Gary Spaulding, Senior Gleaner Writer
If a new prime minister emerges from the prominent names being bandied about as front-runners in the race for leader of the Jamaica Labour Party (JLP), any hope he has that the Manatt-Dudus episode will disappear with the resignation of Bruce Golding is likely to fizzle. At least, that is what the Opposition People's National Party is hoping.
Peter Bunting, PNP general secretary, has served notice that his party intends to tag Andrew Holness, Audley Shaw and Dr Christopher Tufton as senior members of the Government who were all culpable for the missteps of the Golding administration. "We don't believe that anybody can come in and claim that their hands are clean. So they will still have to defend the legacy of the (Bruce Golding) administration based on the principle of collective responsibility.
"Reasonably, they will not shoulder the same level of blame as Bruce Golding who was at the centre of whatever policies and strategies were carried out," Bunting told The Sunday Gleaner.
blame must be shared
"He would have the principal responsibility but certainly Audley Shaw as minister of finance, a senior Cabinet position; Christopher Tufton and Andrew Holness, both senior Cabinet ministers, must shoulder some of the blame," Bunting said.
Neither Shaw, Holness, Tufton nor the so-called dark horse in the race, Robert Montague was called on to testify at the Manatt-Dudus commission of enquiry, but Bunting has maintained that this does not exonerate them.
Two months ago, the PNP rode on the Manatt-Dudus extradition controversy on a successful bus tour through most of the island, but the party is not done yet.
Bunting charged that as chairman of the JLP's communications arm, Holness, who seems to be ahead in the race based on poll findings, was placed on the front line to defend what he characterised as the inappropriate action of the Government.
"As I said, I think they must be called on to give an account of their respective role in the Government's performance. The Manatt-Dudus issue would not disappear as it is at the very core of what people look forward to in a government - trust," Bunting declared.
"Many Cabinet ministers were involved in this web of deception and rogue action. They all sat in Parliament and closed ranks by defending and supporting the action," he contended.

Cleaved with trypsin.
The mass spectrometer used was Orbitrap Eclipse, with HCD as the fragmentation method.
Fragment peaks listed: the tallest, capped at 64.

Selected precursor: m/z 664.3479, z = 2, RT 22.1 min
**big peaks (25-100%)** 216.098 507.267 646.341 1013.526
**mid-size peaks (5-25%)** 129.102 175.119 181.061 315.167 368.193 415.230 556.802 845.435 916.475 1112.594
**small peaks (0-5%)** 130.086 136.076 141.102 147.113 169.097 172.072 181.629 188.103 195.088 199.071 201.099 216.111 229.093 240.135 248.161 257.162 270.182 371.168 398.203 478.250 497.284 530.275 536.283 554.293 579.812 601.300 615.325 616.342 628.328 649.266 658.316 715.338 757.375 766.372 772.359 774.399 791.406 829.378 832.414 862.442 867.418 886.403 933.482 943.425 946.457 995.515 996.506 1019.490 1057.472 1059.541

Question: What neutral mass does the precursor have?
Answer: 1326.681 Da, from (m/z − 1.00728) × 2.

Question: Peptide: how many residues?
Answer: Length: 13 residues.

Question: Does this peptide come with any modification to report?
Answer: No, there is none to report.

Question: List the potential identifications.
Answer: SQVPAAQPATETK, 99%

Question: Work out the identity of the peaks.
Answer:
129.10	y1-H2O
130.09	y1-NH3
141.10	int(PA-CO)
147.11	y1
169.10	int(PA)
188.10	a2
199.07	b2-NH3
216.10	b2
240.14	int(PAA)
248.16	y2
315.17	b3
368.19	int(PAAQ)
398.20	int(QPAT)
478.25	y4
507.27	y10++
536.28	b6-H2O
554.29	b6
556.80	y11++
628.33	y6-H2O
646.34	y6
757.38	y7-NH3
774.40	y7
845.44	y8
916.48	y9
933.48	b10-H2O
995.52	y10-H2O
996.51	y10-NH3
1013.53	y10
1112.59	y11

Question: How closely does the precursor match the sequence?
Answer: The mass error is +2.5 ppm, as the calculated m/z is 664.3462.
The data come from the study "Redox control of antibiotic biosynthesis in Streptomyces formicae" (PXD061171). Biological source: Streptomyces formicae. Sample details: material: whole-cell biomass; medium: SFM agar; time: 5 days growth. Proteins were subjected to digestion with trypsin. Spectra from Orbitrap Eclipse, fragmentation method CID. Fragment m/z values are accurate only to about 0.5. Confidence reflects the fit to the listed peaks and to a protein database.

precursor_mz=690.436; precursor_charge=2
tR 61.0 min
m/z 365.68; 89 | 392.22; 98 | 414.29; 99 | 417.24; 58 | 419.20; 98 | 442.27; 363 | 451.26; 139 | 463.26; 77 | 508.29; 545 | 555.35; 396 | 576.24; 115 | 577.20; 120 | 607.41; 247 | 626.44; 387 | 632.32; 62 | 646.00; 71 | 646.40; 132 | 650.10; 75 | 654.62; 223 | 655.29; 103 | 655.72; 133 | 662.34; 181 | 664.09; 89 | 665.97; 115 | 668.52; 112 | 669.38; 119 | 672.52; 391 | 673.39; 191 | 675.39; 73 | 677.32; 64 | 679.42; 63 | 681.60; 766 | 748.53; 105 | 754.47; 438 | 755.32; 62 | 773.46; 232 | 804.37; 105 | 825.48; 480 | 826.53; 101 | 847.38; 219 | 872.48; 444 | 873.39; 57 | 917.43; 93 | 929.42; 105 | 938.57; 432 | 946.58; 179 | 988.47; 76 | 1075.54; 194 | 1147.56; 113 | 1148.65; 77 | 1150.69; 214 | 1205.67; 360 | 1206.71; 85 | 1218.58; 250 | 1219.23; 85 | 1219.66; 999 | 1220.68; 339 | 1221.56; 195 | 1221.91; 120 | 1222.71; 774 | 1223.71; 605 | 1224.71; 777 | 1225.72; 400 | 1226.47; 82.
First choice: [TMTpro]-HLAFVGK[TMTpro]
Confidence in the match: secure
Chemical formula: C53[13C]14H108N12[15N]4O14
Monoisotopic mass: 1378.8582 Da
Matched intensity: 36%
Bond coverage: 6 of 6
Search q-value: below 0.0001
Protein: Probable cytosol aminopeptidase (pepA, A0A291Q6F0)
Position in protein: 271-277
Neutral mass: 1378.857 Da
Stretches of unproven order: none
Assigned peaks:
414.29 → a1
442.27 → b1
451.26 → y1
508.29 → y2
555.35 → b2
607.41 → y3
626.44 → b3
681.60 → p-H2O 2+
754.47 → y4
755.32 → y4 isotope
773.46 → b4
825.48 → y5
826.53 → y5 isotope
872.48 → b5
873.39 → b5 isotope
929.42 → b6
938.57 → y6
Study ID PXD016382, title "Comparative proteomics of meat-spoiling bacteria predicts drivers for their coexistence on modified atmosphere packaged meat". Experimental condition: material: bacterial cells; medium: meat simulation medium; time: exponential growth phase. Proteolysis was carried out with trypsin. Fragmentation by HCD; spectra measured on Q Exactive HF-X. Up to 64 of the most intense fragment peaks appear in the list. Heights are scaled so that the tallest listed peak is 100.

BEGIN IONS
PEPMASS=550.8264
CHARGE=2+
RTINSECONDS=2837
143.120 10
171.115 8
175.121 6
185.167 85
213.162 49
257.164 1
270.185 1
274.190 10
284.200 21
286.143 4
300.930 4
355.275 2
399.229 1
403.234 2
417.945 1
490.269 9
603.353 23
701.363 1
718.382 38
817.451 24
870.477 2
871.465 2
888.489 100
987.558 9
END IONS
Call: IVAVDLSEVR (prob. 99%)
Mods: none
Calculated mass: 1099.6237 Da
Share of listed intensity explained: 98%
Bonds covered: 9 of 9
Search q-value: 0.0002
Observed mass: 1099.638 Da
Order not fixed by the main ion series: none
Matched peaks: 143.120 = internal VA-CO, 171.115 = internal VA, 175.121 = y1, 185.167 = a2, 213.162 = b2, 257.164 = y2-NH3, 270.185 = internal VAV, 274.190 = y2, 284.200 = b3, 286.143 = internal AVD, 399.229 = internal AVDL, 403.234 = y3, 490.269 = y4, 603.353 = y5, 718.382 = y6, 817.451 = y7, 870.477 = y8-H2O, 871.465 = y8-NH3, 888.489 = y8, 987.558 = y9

"A change in leader will cause us to fine-tune and recalibrate changes in strategy, but barring the emergence of a prime minister from outside of the Cabinet or the executive of the JLP, we maintain that they are all tainted by the inappropriate and I believe corrupt handling of the Christopher 'Dudus' Coke extradition matter as well as all the other elements of mismanagement of JDIP and the economy generally," he told The Sunday Gleaner.
After Golding dropped the bombshell last week, signalling that the JLP had to find a new prime minister to lead the JLP into the general election due by December 2012, the PNP appeared to have rushed back to the drawing board to craft strategies to take on any of the front-runners in the JLP leadership elections.
But Bunting was quick to dismiss suggestions that the party was in a tailspin and was forced to adopt a wait-and-see approach in the aftermath of Golding's announcement.
While stressing that the PNP was not overly preoccupied with developments in the JLP, he conceded that the strengths and weaknesses of the contenders are being examined by their strategists.
"We will continue to monitor the environment to help assess the pacing of our work and that's where we are," the PNP general secretary said.
He added: "We are continuing to do the work that we had planned to do; of course, we take into account the pending changes in leadership in the Jamaica Labour Party and how that may impact on variables such as the timetable for an election."
Bunting told The Sunday Gleaner that the party's secretariat is proceeding with its programme of work to finalise the selection process of a few candidates that remain outstanding for confirmation "to ensure that all our parish campaign operations are functioning".
He revealed that these organisations have been mandated to be ready for either a local government or a parliamentary election.
"As such, we are continue to develop our communication strategy and our manifesto, so that's really the programme of work that we are on at this time," he said.